- Two Charles Sturt students from Wagga Wagga trekked across Simpson Desert to care for pack camels used to carry supplies for researchers
- The ‘unforgettable’ trip was part of the students’ university coursework
- The students, who went on separate trips, said the unique placement allowed them to learn many new skills
Two Charles Sturt University (Charles Sturt) students recently travelled to central Australia to care for and handle the pack camels used to carry supplies for ecologists conducting surveys across the region.
Students from the Charles Sturt School of Animal and Veterinary Sciences in Wagga Wagga Ms Megan Kaye and Ms Emma Fallon chose to complete their coursework placements with Australian Desert Expeditions (ADE), a non-profit environmental organisation which conducts ecological and scientific surveys in remote areas of the Simpson Desert.
ADE partners with the Outback Camel Company, owned by Mr Andrew Harper, which provides pack camels used to carry food, water, supplies and survey equipment required for the research expeditions.
Ms Kaye (pictured), who is in her second year studying a Bachelor of Veterinary Biology / Bachelor of Veterinary Science, started her 16-day expedition in June this year.
“I heard about the ADE expedition after the University’s Wildlife Club organised for Andrew Harper and ecologist Dr Max Tischler to come to the University to speak to students about it,” Ms Kaye said.
“Most students undertake their placements working with production animals such as sheep, cattle and horses, so I jumped at the opportunity to do something different and undertake my placement trekking with camels across the desert.”
The all-female crew Ms Kaye trekked with was made up of six cameleers, two ecologists and five paying clients who assisted with the ecological and scientific data collection.
“Our team trekked through areas of the Munga-Thirri National Park on the South Australia-Queensland border, allowing exploration of areas left untouched since Indigenous people left the land in the early 1900s,” Ms Kaye said.
It was at the same university talk Ms Fallon (pictured), a fourth-year Bachelor of Animal Science student, also found out about ADE and jumped at the opportunity.
“My honours study is on the camel dairy industry, so I was excited to see the work being done in the desert and how the camels are integrated into the survey process,” Ms Fallon said.
“After speaking with Andrew Harper at the meeting, I signed up as a placement student for ADE’s Kangkuwulunhna and White Dunes survey to work as a cameleer starting in August this year.”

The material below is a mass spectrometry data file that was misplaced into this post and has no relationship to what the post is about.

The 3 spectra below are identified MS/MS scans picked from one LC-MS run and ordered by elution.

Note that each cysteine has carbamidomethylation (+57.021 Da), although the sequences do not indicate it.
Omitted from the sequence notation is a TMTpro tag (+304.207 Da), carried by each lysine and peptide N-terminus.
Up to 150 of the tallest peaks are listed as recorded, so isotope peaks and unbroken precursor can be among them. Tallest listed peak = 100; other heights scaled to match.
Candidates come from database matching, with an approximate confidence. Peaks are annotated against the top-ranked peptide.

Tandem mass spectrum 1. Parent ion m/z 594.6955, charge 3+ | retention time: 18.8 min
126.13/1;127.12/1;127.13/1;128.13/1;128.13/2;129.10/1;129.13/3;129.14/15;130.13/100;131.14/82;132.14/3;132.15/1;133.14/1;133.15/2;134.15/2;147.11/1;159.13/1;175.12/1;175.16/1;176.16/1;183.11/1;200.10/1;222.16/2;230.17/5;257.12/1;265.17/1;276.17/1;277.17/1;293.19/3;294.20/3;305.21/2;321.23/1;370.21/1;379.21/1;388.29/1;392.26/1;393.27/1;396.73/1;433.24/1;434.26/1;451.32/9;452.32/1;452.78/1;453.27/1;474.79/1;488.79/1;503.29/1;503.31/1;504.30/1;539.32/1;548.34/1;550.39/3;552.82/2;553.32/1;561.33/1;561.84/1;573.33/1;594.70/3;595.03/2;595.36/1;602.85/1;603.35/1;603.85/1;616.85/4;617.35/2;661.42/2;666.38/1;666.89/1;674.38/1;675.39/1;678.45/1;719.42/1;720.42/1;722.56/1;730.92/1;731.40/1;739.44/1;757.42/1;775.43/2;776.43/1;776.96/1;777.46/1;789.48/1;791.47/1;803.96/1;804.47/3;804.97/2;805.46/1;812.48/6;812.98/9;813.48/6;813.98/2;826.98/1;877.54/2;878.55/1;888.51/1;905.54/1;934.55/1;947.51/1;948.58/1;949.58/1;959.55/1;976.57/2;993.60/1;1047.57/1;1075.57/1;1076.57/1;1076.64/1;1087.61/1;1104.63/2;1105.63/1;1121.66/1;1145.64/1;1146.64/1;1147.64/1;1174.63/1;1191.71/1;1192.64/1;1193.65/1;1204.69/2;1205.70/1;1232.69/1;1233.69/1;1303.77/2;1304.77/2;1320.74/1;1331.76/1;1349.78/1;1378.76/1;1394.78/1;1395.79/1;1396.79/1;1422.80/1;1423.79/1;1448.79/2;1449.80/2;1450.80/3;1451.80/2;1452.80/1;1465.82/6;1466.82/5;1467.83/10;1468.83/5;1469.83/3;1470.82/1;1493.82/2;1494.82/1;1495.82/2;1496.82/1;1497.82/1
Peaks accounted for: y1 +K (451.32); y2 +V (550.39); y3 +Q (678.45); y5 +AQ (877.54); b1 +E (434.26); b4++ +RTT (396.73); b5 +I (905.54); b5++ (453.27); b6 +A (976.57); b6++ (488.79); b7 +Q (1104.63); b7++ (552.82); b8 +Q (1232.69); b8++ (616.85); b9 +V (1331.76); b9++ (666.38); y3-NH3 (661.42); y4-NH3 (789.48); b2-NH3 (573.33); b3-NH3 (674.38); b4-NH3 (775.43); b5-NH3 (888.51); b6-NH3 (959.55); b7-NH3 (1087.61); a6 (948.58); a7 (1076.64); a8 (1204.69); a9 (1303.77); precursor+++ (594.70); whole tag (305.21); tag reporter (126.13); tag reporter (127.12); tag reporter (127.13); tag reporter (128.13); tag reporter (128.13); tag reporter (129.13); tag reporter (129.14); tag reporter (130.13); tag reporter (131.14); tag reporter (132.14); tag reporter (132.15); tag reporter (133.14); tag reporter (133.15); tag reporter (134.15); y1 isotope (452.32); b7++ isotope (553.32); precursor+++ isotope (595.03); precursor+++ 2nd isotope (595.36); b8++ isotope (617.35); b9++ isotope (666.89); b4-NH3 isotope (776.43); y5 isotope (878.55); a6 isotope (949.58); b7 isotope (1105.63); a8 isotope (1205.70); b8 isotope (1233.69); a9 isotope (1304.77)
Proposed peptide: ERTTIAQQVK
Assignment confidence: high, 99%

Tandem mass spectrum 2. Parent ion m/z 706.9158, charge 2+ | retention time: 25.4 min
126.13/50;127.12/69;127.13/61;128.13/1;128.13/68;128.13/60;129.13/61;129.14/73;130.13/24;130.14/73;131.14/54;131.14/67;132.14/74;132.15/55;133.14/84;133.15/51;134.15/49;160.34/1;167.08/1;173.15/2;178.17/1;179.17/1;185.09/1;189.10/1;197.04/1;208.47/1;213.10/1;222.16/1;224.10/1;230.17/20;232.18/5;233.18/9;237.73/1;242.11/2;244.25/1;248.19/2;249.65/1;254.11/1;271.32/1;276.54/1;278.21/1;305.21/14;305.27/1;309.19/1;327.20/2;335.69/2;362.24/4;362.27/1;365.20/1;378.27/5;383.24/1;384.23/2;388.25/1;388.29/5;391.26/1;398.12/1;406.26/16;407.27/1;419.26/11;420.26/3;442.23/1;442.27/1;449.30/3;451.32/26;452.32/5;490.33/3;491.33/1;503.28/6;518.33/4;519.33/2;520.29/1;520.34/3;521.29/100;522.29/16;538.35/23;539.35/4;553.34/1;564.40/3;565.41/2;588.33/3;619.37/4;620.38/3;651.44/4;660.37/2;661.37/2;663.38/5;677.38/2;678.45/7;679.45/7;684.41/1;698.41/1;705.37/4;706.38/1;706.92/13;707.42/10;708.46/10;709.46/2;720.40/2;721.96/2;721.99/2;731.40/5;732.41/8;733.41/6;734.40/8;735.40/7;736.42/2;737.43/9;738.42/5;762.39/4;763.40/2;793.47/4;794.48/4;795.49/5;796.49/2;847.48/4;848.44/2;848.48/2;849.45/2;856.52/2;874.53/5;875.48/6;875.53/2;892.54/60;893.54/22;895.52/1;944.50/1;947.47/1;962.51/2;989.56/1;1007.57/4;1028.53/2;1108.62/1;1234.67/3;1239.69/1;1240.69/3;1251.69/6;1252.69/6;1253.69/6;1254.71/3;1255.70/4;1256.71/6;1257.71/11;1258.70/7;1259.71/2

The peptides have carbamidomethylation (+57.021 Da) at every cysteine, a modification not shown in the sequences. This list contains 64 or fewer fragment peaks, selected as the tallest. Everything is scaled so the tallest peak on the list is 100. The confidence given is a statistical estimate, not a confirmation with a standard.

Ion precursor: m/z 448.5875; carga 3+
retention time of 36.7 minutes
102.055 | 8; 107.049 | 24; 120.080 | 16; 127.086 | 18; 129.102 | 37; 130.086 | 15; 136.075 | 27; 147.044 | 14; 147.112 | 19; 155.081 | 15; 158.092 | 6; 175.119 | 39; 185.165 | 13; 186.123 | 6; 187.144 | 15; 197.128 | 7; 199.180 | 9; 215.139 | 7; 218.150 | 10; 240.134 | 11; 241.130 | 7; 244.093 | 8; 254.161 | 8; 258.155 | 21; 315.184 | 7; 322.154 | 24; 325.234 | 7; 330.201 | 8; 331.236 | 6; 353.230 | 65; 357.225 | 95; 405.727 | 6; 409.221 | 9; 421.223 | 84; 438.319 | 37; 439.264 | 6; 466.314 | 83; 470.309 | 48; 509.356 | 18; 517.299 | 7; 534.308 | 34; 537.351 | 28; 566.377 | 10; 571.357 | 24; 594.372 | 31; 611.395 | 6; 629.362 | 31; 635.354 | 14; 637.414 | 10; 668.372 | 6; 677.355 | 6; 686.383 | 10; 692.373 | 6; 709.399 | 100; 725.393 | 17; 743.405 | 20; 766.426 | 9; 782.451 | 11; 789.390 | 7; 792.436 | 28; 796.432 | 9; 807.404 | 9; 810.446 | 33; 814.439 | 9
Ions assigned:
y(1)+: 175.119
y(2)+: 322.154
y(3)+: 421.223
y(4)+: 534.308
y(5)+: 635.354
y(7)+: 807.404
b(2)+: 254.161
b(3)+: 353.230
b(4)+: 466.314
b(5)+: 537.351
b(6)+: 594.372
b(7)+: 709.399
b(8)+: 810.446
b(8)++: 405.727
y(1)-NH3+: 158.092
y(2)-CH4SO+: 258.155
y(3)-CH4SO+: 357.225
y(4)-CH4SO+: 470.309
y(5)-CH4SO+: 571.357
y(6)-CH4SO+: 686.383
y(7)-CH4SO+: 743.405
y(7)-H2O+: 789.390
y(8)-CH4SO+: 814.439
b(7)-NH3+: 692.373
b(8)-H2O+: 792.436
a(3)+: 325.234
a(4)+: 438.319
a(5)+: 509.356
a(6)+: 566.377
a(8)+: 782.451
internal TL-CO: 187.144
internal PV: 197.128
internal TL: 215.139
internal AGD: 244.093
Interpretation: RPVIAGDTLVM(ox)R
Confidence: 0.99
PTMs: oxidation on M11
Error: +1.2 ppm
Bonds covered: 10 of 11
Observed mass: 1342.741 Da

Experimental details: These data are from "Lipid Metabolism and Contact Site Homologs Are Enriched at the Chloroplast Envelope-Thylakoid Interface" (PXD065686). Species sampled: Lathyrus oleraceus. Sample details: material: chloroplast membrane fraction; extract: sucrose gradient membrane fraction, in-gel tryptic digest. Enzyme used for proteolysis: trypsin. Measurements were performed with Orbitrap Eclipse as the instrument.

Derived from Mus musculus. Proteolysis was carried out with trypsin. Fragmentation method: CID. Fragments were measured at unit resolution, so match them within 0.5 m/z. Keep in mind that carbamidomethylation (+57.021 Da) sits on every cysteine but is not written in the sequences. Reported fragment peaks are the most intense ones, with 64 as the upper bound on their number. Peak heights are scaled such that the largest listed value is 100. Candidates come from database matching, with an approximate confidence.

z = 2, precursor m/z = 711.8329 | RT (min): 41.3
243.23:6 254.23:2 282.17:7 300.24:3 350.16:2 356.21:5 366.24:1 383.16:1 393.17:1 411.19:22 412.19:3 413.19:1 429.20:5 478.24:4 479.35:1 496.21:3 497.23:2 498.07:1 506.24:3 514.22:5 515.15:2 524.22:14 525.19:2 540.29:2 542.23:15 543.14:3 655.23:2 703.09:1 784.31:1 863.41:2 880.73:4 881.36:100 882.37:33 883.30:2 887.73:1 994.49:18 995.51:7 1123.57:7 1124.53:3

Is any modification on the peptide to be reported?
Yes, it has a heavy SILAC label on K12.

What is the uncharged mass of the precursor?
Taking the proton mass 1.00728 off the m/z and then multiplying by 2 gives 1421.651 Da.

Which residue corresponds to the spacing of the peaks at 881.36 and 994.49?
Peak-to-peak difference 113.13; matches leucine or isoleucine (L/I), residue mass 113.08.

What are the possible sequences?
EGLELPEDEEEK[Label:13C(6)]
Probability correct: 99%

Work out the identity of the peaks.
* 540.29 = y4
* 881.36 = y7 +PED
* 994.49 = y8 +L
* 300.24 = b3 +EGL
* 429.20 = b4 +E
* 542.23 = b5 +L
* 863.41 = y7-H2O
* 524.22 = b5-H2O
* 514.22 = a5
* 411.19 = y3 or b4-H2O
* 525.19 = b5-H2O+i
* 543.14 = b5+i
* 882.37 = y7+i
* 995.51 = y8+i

Speaking of their expeditions, both students fondly recall the camels as hardworking, stoic, and unique.
“It was fantastic being able to learn how to handle and work with the camels; I had the opportunity to learn from very experienced and knowledgeable animal handlers,” Ms Kaye said.
“Each camel had their own personality, with funny and sometimes frustrating quirks.
“My favourite camel I worked with name is Raj; he was beautiful both in the looks department and in his nature.”
Ms Fallon said the camels were sensational to work with and thrived in the harsh, arid environment.
“All of the camels have such a calm way of interacting,” she said.
“My main job as a cameleer was to saddle up the camels each morning, walk beside them through the day and un-saddle them in the afternoon.
“Saddling the camels in the morning was an interactive job for both the people on the trip and the camels. We would ask the camels to sit and stand while we saddled them up.”
Speaking on the responsibilities the placements students had during the trip, Ms Kaye said “As a cameleer, you are responsible for constantly keeping the camels in line, checking their packs and keeping them settled, especially when crossing the huge sand dunes. We never rode on the camels, but rather walked alongside them.”
Both students described the experience as unique and memorable and unlike anything they had ever done.
“Travelling through this desert region meant we were exploring territory only few people have ever seen. Watching the land transform over the 103-kilometre trip, from the high parallel dunes with spinifex and swolls of large clay pans, was a particular highlight,” Ms Fallon said.
“The experience was unforgettable: from camping under the stars in mikari (native wells), under gidgee (trees) or high on the crests of dunes, to meandering our way through the flood plains of Eyre Creek, to seeing ancient Indigenous artefacts and native birds slowly emerge while eating lunch under the coolabah or whitewood trees.
“During the trip, I also assisted with the research. The team would collect fox and cat faeces for survey research of invasive species and each afternoon we would dig and bury, on the tops of dunes, pitfall traps for ecology studies of the area.”
Ms Kaye’s memories of the trip echo Ms Fallon’s memories, saying the landscape was spectacular and undertaking such a unique placement allowed her to learn a lot of new skills.
“I learnt a multitude of skills, from navigating using the stars, cooking meals over a campfire with limited supplies for 13 people, digging pit fall traps for fauna surveys and shepherding camels in the swales of the Simpson Desert,” Ms Kaye said.
“I learnt about politics, weather patterns, camel dentition, the history of Indigenous Australians in the desert and much more. I also had the opportunity to do more vet-related skills, such as treat and clean wounds and give medications.
“I miss the stars, the desert, the camels and the people. I hope to head back out with the ADE as a cameleer in the near future.”